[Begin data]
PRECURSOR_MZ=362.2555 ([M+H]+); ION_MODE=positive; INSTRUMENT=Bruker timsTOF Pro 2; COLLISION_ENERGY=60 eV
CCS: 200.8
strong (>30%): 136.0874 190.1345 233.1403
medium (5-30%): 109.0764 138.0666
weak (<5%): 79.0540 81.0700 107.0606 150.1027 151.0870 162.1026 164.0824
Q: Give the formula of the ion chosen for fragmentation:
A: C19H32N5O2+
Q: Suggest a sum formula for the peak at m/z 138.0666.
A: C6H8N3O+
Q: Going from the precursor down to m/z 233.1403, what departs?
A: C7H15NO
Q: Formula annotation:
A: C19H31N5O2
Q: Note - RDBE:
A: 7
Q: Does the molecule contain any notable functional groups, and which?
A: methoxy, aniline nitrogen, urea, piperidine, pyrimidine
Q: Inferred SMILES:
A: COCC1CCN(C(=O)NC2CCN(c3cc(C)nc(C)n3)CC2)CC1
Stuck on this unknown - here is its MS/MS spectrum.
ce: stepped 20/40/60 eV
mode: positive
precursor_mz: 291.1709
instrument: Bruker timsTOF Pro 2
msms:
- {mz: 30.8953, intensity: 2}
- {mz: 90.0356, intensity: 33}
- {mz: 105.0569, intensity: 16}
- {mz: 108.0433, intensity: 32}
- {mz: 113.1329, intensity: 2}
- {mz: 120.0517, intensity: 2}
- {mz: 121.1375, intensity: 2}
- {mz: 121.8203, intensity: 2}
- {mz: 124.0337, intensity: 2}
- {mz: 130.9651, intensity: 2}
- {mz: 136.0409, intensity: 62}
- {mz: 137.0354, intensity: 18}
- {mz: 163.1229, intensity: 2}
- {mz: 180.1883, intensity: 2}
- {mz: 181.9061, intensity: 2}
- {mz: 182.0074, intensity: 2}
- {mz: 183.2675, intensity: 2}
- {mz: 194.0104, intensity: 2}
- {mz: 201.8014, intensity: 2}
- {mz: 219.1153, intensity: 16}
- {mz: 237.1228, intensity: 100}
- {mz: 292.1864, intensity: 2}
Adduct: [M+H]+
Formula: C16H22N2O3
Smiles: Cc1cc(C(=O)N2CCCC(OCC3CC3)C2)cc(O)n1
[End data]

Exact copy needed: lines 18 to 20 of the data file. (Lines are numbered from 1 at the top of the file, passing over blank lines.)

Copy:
Q: Inferred SMILES:
A: COCC1CCN(C(=O)NC2CCN(c3cc(C)nc(C)n3)CC2)CC1
Stuck on this unknown - here is its MS/MS spectrum.